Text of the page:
Agencies

[Federal Register Volume 71, Number 222 (Friday, November 17, 2006)]
[Rules and Regulations]
[Page 66840]
From the Federal Register Online via the Government Printing Office [www.gpo.gov]
[FR Doc No: E6-19412]



[[Page 66840]]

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DEPARTMENT OF TRANSPORTATION

Federal Aviation Administration

14 CFR Parts 91, 121, 125, and 135

[Docket No. FAA-2006-25334; Amendment Nos. 91-292; 121-326; 125-51; and 
135-106]
RIN 2120-AI76


Additional Types of Child Restraint Systems That May Be Furnished 
and Used on Aircraft

AGENCY: Federal Aviation Administration (FAA), DOT.

ACTION: Disposition of comments on final rule.

-----------------------------------------------------------------------

SUMMARY: On July 14, 2006, the Federal Aviation Administration (FAA) 
amended certain operating regulations to allow passengers or aircraft 
operators to furnish and use more types of Child Restraint Systems 
(CRS) on aircraft. The rule allowed the use of CRSs that the FAA 
approves under the aviation standards of Technical Standard Order C-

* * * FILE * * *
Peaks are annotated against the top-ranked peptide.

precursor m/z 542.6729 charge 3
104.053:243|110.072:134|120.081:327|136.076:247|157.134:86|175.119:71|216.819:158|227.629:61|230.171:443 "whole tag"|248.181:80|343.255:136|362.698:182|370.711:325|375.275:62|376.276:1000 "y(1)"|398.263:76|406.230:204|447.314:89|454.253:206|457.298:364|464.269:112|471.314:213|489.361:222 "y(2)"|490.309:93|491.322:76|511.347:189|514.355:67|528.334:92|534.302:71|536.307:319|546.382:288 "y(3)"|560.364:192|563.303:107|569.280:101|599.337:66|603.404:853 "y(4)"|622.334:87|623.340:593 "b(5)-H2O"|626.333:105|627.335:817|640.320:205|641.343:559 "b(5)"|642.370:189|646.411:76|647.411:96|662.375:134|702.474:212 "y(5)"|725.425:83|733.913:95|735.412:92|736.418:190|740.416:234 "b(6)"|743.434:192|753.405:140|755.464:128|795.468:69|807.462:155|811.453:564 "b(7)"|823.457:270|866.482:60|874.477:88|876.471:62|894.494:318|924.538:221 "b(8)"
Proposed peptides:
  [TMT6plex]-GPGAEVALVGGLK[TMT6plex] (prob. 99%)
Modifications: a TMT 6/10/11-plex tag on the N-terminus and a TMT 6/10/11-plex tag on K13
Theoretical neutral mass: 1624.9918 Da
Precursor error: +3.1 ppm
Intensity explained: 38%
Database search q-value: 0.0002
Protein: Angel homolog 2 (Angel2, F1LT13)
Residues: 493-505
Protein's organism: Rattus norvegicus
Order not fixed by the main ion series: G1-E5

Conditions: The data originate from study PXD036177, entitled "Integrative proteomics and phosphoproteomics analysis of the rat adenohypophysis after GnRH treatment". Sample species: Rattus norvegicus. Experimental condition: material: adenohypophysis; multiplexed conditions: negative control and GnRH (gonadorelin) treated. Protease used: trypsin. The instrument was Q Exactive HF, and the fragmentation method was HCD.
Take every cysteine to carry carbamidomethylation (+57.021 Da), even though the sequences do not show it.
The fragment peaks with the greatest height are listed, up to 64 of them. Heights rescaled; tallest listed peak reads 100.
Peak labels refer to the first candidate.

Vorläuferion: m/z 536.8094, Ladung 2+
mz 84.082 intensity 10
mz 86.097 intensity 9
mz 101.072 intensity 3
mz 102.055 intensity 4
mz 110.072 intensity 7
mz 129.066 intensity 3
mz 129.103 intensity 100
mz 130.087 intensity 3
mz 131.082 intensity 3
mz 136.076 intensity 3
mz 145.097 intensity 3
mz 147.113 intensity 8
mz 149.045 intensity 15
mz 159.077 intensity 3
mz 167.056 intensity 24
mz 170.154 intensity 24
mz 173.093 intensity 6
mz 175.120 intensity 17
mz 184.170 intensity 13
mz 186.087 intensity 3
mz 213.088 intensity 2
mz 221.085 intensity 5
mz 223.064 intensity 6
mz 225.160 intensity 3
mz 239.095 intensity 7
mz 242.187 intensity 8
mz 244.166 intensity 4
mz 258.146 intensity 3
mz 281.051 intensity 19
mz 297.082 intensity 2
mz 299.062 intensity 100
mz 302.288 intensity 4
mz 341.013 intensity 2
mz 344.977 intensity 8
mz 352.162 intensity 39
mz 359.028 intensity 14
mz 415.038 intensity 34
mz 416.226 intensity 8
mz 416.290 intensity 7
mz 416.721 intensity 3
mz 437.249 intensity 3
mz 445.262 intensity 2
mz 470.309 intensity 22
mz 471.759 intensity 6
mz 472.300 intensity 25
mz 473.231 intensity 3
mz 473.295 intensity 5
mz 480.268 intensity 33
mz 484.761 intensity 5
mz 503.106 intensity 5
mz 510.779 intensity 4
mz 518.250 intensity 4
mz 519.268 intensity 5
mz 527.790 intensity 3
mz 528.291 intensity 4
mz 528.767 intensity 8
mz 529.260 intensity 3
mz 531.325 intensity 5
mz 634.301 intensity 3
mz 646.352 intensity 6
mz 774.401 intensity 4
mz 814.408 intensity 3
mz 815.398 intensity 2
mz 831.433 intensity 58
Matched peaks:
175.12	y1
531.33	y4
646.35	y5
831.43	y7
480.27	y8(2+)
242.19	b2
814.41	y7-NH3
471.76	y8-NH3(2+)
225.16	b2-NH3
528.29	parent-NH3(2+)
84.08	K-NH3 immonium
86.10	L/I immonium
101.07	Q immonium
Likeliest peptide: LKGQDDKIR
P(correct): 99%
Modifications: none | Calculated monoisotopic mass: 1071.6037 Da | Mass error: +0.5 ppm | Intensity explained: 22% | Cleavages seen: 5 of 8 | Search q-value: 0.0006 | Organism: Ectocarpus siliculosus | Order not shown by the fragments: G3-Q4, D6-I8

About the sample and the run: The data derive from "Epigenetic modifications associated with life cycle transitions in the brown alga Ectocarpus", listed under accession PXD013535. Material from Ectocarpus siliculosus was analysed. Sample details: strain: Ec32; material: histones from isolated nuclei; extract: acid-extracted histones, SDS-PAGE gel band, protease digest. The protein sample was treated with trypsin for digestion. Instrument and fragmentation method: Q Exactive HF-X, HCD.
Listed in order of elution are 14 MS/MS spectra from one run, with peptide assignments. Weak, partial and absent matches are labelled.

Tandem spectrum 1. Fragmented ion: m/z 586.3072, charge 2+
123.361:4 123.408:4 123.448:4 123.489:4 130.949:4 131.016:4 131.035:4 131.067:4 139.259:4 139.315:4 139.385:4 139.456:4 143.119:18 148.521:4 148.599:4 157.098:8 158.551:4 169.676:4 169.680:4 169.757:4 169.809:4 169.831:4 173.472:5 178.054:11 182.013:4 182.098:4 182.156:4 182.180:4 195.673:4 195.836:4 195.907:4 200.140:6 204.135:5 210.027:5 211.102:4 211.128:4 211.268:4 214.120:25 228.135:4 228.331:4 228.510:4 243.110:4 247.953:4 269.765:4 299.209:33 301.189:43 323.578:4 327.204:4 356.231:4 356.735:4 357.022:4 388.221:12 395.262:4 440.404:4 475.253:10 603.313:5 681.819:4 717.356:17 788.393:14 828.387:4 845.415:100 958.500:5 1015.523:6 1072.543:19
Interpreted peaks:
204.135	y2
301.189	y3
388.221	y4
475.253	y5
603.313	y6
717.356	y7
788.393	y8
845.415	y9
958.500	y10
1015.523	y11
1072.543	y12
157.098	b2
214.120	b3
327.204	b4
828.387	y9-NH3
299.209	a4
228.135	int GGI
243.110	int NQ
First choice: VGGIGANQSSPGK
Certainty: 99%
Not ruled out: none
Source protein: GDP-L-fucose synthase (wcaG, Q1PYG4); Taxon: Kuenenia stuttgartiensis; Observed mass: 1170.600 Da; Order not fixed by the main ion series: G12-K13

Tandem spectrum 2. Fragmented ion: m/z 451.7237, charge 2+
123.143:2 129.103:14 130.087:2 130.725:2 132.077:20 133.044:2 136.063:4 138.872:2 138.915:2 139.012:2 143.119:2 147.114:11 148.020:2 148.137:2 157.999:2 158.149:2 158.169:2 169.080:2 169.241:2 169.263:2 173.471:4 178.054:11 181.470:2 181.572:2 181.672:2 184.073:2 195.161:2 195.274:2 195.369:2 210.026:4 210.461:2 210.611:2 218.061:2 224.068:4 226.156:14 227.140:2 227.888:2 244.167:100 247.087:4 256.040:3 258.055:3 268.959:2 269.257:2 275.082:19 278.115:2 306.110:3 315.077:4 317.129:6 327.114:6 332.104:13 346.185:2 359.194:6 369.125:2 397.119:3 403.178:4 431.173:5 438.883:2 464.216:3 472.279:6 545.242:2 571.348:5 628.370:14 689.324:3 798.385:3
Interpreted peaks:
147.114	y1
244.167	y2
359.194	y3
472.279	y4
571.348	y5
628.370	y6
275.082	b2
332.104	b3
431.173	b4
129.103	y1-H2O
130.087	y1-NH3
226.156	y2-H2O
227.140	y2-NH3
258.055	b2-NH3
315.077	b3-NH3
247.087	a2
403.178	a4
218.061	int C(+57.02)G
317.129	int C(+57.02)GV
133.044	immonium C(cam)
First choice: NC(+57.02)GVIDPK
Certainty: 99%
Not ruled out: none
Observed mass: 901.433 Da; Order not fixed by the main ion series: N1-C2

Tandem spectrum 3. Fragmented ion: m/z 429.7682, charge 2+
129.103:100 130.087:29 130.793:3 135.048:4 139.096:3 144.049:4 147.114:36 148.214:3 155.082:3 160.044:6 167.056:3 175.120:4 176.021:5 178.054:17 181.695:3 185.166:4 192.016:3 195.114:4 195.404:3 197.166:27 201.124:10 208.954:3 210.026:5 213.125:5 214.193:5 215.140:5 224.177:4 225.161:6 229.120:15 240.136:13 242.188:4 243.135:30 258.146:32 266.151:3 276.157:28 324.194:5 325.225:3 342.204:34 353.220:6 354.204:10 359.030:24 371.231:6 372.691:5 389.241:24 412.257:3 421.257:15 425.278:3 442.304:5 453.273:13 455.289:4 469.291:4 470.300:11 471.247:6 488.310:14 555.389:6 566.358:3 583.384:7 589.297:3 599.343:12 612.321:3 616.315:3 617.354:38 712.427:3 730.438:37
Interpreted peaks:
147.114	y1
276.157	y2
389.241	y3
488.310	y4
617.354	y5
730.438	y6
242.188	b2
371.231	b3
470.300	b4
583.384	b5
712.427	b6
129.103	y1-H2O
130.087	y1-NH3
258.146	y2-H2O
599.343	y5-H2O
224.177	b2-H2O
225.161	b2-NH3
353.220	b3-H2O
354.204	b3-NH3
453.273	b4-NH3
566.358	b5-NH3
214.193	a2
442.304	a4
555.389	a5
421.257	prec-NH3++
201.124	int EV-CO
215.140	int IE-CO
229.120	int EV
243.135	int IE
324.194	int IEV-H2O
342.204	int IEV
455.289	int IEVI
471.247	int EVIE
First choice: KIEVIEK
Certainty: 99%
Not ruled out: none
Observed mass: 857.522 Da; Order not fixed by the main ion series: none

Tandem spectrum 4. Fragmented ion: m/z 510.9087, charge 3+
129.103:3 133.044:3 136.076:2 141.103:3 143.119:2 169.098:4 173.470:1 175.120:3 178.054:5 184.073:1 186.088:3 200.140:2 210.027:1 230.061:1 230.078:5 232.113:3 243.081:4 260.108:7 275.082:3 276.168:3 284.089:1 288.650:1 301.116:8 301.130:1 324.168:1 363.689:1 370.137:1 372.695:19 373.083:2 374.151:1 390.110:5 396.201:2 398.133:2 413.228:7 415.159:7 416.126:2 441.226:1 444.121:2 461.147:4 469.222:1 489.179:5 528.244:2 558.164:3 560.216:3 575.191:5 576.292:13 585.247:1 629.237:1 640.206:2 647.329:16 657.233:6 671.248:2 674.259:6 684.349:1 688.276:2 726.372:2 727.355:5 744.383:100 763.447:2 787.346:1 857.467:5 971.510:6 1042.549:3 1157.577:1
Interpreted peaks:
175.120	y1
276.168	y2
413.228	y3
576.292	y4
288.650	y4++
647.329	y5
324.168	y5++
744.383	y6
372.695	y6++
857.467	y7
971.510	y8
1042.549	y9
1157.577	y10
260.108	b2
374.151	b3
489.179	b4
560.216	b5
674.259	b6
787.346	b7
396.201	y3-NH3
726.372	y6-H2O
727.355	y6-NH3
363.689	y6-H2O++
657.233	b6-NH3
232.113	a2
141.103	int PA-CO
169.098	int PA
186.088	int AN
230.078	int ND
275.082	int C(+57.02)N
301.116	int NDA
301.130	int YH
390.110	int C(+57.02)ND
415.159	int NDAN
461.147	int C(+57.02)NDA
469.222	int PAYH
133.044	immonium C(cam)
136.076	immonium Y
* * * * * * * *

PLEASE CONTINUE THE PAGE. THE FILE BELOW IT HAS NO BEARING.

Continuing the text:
100b, Child Restraint Systems. In addition, the rule allowed the use of 
CRSs approved by the FAA under its certification regulations regarding 
the approval of materials, parts, processes, and appliances. The 
intended effect of the rule was to increase the number of CRS options 
that are available for use on aircraft, while maintaining safe 
standards for certification and approval. This action is a summary and 
disposition of comments received on the July 14, 2006 final rule.

ADDRESSES: The complete docket for the final rule on Additional Types 
of Child Restraint Systems that May be Furnished and Used on Aircraft 
may be examined at the Dockets Office on the plaza level of the NASSIF 
Building at the U.S. Department of Transportation, Room Plaza 401, 400 
Seventh Street, SW., Washington, DC 20590-0001. You may review the 
public docket containing comments to these regulations in person in the 
Dockets Office between 9:00 a.m. and 5:00 p.m., Monday through Friday, 
except Federal holidays. Also, you may review public dockets on the 
Internet at https://dms.dot.gov.

FOR FURTHER INFORMATION CONTACT: Nancy Lauck Claussen, Federal Aviation 
Administration, Flight Standards Service, Air Transportation Division 
(AFS-200), 800 Independence Avenue, SW., Washington, DC 20591; 
Telephone 202-267-8166, E-mail nancy.l.claussen@faa.gov.

SUPPLEMENTARY INFORMATION:

Background

August 26, 2005 Final Rule